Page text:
ATLANTA – The U.S. Ryder Cup team won’t arrive in Paris for next week’s matches until Monday, but one pairing already seems to be penciled into captain Jim Furyk’s lineup.

Tiger Woods and Bryson DeChambeau have become regular practice-round partners, and when Furyk made both captain’s picks, it added to the notion that they would be paired during the team sessions in France. On Tuesday at East Lake, Woods and DeChambeau teed it up yet again.

Both Woods and DeChambeau play Bridgestone golf balls, although they use different models.

“The two are very similar, they are very numbers-oriented and that translates to their feel on the course, but they get fitted to two different golf balls,” said Adam Rehberg, Bridgestone Golf’s ball-fitting manager.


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Woods plays the company’s Tour B XS, which is softer and spins more, while DeChambeau plays the Tour B X, which is designed to take spin off shots.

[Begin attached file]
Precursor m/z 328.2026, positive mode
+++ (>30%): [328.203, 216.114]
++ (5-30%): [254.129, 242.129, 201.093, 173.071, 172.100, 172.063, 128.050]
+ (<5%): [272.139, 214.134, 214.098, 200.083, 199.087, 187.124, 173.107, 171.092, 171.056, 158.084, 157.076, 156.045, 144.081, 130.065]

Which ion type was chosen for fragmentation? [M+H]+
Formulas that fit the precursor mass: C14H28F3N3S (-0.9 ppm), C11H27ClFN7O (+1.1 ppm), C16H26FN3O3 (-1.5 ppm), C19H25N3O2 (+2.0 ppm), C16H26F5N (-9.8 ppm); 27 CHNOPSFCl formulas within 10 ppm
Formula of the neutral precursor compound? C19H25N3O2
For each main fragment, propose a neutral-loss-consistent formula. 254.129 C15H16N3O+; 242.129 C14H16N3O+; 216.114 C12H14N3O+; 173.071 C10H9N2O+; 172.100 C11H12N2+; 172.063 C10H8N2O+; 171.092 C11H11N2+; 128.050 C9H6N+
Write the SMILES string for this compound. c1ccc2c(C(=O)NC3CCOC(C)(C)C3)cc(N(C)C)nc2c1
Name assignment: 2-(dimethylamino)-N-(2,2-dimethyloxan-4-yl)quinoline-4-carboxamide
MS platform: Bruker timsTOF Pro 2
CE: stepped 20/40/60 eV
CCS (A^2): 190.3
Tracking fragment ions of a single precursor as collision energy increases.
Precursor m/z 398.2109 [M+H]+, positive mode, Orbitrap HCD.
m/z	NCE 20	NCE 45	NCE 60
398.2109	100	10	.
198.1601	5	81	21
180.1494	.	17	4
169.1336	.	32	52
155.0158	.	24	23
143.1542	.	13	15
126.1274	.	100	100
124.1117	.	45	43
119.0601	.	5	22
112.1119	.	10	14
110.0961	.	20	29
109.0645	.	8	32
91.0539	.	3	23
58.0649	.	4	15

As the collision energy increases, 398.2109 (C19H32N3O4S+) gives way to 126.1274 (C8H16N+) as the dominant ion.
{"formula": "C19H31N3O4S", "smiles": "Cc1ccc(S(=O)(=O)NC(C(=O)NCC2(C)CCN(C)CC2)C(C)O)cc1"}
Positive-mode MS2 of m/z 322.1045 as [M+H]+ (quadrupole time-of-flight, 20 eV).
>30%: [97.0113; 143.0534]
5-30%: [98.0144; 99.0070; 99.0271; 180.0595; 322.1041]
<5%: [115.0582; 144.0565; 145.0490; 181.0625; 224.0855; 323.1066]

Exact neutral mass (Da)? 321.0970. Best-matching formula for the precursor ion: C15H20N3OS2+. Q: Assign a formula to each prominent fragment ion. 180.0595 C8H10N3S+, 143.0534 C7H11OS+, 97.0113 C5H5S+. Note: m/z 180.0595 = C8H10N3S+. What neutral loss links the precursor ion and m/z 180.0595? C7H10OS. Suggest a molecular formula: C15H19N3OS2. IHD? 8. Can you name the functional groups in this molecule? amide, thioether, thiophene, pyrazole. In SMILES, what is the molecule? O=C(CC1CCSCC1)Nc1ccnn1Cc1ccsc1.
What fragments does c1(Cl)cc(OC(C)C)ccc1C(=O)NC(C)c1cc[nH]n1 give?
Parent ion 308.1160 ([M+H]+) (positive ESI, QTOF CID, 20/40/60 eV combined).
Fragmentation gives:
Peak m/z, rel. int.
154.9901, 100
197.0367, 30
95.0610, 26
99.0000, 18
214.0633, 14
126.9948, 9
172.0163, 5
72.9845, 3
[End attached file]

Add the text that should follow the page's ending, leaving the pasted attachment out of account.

Although DeChambeau played a version of the company’s golf ball that was close to what Woods now plays earlier in his career, he appeared to be preparing for a pairing next week during Tuesday’s practice round.

“I’ve seen some chipping of the other’s ball during practice rounds, getting used to it,” Rehberg said. “There’s been some sharing of golf balls internally between those guys. It’s almost like the worst kept secret in golf. It seems they are going to be paired up one way or another.”

The rules for the Ryder Cup were changed in 2006. They allow for foursomes teams to change golf balls between holes but not during a hole, which explains the duo’s interest in becoming comfortable with the other’s golf ball, particularly around the green and for chip shots.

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Casey: RC teams planning Lyle, Celia tributes

By Rex HoggardSeptember 22, 2018, 3:58 pm

ATLANTA – Throughout this season Paul Casey has been in regular contact with European Ryder Cup captain Thomas Bjorn, with most communication being via text messages that the Englishman said always included an eclectic range of emojis.

But when the Dane decided to make Casey one of his four captain’s picks, it had to be a phone call.

“He called on Monday (Sept. 3). I was in the parking garage at the Philadelphia Marriott,” Casey said this week at the Tour Championship. “It was rewarding, emotional, so many things.”